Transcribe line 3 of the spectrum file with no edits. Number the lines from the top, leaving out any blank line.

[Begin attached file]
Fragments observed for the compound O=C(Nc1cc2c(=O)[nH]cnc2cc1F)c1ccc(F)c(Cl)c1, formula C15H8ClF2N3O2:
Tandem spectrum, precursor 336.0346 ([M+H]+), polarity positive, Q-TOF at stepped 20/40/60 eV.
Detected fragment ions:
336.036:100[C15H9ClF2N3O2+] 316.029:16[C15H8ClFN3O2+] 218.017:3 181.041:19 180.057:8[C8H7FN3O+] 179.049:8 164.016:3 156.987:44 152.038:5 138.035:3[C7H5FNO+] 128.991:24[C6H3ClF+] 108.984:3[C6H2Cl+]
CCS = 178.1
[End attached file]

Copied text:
Detected fragment ions: